Bordetella bronchiseptica is a type of bacteria that can cause upper respiratory illness in cats. This bacteria has a vaccine and there are antibiotics that can cure illnesses caused by Bordetella, but it can still be very concerning if it infects your cat. Our Southern Wisconsin vets discuss Bordetella in cats, how it can be detected and how to prevent it.
Bordetella bronchiseptica is a bacteria that causes respiratory issues in the animals it infects. It's linked to the bacteria Bordetella pertussis, which causes whooping cough in humans. Therefore, it's categorized as a rare zoonosis disease (transmittable from animals to humans). This can be concerning to cat owners who want to know how to recognize and prevent Bordetella in their kitties.
How Bordetella Spreads
When cats become infected with Bordetella, they transmit germs through nasal secretion (sneezes) and saliva. This makes the bacteria highly transmittable through touch and inhalation. This means that cats that are more often around other animals and cats (like strays or cats in kitty daycares) are more likely to contract the bacteria.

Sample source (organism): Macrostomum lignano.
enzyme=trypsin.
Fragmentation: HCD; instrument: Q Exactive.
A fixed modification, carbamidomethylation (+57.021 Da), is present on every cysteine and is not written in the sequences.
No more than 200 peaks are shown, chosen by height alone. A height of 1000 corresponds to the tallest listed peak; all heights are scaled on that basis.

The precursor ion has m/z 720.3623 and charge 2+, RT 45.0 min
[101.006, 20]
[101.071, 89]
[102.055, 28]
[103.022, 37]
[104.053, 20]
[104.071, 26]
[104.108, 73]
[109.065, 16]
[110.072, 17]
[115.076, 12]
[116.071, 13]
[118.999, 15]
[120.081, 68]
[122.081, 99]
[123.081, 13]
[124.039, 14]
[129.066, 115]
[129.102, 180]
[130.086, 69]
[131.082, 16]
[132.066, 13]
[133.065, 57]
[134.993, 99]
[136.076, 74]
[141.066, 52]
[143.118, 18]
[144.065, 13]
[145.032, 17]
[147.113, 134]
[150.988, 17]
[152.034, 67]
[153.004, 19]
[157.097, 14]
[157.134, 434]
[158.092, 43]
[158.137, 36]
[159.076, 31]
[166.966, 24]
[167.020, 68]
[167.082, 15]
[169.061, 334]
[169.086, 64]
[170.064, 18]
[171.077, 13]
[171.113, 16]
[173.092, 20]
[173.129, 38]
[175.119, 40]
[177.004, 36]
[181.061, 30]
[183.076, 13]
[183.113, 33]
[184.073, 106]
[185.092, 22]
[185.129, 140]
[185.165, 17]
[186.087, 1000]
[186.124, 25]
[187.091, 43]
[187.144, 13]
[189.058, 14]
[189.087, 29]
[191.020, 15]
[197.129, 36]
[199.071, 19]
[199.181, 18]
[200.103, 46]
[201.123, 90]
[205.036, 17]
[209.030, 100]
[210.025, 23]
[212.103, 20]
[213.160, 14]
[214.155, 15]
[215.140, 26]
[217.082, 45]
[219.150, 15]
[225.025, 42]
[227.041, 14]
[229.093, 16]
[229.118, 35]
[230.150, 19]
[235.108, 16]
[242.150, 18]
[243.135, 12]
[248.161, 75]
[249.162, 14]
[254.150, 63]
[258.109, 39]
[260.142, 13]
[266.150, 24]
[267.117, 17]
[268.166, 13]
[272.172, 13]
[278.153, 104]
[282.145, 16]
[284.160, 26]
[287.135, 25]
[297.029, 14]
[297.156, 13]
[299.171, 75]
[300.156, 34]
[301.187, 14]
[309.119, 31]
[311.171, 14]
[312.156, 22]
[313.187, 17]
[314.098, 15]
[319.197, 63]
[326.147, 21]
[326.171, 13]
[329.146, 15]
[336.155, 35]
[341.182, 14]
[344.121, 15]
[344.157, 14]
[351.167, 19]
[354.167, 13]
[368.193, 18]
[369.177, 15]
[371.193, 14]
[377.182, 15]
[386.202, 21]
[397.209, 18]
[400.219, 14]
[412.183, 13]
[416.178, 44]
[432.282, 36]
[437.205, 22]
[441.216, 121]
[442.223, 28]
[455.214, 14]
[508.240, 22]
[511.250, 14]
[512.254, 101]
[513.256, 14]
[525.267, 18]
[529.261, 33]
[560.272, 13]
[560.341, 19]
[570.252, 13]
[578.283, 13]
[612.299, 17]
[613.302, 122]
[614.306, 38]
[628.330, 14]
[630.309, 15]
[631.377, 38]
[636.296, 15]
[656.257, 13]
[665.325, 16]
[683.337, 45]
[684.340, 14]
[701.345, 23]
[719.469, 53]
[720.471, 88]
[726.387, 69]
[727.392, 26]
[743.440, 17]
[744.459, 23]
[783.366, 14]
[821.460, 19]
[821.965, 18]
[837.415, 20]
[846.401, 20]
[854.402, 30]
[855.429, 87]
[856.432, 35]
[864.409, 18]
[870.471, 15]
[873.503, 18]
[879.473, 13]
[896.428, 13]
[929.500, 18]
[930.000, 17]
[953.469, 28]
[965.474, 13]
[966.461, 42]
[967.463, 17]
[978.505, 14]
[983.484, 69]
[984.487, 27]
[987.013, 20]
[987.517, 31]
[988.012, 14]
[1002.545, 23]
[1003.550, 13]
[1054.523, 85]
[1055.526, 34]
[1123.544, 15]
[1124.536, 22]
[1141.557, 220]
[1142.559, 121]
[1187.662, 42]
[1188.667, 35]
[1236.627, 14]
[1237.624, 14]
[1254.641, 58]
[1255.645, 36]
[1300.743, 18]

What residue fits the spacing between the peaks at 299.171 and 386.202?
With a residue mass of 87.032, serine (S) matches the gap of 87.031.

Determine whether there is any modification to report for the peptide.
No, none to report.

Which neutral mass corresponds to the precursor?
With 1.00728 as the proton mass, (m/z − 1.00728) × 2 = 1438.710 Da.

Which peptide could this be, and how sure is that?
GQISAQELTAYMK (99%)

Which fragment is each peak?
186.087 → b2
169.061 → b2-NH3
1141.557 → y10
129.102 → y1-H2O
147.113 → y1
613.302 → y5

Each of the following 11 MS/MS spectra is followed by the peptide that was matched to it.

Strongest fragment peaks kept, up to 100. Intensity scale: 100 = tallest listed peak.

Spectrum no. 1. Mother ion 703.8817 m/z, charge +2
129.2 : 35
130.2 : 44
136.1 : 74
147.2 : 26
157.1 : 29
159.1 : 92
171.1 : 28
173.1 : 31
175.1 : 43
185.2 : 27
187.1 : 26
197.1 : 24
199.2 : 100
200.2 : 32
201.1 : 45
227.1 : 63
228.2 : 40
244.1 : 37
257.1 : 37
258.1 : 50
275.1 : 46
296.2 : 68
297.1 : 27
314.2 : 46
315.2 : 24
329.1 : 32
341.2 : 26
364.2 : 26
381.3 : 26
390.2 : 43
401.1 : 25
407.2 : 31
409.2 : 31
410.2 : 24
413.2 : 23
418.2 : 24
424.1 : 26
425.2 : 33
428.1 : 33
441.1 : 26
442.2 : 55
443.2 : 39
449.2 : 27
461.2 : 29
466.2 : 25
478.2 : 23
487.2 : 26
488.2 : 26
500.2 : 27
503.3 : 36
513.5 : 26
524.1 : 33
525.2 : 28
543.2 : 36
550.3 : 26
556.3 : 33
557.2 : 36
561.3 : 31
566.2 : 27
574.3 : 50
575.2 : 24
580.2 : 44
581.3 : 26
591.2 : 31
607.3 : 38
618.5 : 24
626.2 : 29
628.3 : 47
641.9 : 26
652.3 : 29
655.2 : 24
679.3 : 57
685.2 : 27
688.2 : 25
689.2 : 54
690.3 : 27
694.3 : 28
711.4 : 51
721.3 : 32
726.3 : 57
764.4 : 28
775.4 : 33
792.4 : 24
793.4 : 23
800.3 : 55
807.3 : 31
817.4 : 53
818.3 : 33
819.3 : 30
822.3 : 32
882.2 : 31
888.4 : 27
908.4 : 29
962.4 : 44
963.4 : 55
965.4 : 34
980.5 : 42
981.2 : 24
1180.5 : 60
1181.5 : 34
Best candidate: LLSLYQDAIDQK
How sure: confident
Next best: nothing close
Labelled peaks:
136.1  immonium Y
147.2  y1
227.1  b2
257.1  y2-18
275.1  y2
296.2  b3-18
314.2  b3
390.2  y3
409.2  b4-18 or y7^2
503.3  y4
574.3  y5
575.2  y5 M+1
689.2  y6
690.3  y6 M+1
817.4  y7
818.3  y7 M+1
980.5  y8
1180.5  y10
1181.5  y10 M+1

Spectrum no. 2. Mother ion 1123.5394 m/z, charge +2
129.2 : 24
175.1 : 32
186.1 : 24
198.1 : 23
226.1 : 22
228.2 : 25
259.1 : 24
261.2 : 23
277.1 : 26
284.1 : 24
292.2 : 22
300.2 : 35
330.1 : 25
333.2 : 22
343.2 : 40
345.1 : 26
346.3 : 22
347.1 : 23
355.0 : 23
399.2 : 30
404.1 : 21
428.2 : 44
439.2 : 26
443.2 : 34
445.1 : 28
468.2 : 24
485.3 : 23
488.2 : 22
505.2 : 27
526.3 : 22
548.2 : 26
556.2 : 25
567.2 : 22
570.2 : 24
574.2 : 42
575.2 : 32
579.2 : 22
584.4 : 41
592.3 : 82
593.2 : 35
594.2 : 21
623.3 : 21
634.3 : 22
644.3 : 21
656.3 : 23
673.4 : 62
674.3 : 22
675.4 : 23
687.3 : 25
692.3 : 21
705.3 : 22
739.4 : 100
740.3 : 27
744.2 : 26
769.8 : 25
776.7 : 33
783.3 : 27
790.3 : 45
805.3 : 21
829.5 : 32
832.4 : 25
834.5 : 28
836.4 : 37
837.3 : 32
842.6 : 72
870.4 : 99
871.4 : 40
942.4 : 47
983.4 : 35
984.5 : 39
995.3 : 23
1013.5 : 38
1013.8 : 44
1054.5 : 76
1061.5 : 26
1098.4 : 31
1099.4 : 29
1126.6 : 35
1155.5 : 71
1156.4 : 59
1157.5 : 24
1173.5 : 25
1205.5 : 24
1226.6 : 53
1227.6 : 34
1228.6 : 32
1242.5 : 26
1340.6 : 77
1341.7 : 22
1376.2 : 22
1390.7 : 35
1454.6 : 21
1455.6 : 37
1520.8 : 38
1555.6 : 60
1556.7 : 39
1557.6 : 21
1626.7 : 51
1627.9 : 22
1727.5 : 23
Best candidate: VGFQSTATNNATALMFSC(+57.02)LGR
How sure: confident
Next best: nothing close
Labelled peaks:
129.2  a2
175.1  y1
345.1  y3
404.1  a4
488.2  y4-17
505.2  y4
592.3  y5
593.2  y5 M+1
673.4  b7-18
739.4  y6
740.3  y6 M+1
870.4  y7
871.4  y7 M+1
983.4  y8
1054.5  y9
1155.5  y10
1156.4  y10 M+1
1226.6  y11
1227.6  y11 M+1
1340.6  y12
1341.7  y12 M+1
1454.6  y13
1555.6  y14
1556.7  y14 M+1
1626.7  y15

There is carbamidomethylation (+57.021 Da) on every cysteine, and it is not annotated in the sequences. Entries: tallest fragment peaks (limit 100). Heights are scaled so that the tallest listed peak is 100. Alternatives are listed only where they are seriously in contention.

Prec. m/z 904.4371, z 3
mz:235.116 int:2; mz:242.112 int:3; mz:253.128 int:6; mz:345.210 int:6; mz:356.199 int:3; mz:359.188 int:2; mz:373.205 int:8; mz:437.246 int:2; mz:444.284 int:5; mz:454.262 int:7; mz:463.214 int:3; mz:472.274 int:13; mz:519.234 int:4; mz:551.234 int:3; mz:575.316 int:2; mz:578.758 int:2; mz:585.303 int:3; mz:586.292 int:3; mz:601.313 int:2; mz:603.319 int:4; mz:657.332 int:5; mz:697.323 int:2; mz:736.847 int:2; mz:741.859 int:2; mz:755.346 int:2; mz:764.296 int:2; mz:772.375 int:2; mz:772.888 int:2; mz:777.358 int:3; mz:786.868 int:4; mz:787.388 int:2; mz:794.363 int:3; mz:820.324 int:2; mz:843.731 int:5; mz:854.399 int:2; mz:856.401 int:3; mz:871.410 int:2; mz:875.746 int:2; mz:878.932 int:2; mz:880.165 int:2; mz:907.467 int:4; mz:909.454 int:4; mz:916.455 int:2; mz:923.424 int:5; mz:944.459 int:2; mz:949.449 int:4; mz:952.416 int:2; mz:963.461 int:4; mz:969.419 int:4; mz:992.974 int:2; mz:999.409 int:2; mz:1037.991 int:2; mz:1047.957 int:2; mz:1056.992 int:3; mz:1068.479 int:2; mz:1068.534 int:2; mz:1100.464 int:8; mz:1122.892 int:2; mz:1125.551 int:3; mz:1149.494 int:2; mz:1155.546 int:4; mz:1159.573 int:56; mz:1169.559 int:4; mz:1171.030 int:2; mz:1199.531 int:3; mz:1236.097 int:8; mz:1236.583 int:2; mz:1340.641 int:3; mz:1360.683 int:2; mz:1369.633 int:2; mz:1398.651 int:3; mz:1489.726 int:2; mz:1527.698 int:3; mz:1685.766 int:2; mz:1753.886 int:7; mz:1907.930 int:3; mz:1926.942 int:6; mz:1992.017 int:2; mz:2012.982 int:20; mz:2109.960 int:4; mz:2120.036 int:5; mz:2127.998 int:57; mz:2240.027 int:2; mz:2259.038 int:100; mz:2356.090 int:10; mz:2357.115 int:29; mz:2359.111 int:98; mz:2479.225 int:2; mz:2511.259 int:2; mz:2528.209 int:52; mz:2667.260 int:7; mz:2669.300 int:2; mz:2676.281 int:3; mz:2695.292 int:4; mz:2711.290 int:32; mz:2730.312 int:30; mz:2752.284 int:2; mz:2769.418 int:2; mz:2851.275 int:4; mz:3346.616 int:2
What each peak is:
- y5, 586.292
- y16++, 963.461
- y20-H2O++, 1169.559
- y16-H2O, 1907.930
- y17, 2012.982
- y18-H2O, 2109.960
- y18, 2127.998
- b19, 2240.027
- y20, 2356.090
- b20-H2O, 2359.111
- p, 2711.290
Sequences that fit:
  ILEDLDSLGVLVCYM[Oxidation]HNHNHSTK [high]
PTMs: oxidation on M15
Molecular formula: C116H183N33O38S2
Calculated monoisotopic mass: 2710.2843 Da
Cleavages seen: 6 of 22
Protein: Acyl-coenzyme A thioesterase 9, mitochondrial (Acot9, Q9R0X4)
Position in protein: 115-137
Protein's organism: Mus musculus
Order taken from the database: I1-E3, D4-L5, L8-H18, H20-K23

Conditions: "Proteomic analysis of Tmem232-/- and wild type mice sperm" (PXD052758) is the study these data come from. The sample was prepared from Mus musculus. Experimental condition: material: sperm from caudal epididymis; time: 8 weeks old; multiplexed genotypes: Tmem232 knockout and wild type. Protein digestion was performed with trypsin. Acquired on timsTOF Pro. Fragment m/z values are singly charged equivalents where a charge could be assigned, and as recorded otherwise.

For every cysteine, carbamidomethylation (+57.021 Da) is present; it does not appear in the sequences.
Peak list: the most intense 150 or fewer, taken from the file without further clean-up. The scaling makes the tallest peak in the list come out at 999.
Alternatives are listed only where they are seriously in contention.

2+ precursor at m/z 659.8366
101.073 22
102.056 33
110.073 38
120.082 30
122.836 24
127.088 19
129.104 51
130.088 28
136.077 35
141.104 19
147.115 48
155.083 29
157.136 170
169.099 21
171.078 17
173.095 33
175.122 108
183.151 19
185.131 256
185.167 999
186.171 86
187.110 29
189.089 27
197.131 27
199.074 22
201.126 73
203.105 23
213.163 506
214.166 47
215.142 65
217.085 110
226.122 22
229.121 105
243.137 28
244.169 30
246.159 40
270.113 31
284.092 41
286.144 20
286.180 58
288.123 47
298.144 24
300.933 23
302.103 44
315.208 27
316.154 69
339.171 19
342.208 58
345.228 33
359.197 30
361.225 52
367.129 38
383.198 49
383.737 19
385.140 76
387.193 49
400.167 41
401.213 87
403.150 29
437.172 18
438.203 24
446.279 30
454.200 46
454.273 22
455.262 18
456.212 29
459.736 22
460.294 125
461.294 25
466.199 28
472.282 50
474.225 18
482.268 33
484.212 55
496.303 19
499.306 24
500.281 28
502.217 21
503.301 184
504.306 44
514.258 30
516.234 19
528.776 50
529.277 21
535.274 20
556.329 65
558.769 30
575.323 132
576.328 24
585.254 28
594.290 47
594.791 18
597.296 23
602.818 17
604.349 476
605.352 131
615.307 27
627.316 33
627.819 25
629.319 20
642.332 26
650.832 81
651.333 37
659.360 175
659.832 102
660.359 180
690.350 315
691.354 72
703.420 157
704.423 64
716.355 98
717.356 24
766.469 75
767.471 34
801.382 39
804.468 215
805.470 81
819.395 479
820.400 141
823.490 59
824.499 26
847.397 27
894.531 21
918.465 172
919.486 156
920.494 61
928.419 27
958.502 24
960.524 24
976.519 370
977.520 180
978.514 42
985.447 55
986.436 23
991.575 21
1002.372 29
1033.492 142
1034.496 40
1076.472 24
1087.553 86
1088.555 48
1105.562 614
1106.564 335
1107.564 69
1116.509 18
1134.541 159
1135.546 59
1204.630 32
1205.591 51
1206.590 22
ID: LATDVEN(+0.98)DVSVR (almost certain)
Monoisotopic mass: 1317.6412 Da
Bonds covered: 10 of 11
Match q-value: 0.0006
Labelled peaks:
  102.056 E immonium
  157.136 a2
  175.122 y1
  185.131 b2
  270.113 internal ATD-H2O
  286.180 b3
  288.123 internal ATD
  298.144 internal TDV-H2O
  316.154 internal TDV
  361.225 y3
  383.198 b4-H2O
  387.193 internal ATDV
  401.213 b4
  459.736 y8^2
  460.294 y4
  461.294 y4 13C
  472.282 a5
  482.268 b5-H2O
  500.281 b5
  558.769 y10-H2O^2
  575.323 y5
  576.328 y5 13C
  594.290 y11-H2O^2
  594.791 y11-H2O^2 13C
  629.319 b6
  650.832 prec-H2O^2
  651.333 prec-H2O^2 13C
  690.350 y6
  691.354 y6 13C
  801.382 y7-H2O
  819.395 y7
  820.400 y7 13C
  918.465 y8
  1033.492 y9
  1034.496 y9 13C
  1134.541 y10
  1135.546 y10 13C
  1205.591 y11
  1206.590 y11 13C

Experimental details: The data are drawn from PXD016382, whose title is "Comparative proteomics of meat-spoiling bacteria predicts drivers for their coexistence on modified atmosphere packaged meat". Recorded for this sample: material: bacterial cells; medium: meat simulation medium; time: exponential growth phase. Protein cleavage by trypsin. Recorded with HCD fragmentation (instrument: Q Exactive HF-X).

The bacteria can live in the environment for up to 2 weeks. Your cat's surroundings, bedding, grooming equipment, food bowls and other items may all be sources of illness if not regularly disinfected and cleaned.
Symptoms of Bordetella in Cats
Symptoms of Bordetella often persist for 7 to 10 days in cats. Some of those symptoms include:
- Nasal discharge
- Mild sneezing
In more severe cases, such as in kittens or cats with already weakened immune systems, the Bordetella bacteria can be fatal. This is why it is important to seek veterinary care immediately if you notice the above symptoms in your cat.
Diagnosing Bordetella in Cats
The bacterium is detected in a laboratory using swabs collected from the pharynx. Bacterial culture (using a particular culture medium) or PCR (polymerase chain reaction - a molecular technique for detecting the bacterium's genetic material) can also be used to identify the bacterium.
Treatment for Bordetella in Cats
Antibacterial medicines are typically extremely successful in treating infections caused by Bordetella. One of these common medications prescribed by vets includes Doxycycline (or maybe a fluoroquinolone antibiotic), which is likely to be the most effective treatment. Bear in mind that an extremely severe infection may require additional veterinary care and even hospitalization.
Most Bordetella infections are considered mild, and no special precautions are required for most cats since the risk of infection and serious illness is minimal.
However, it is never a guarantee that there will be minimal risk. A good and effective vaccine is available (vaccination is administered by drops in the nose), and this is an important aspect of disease prevention.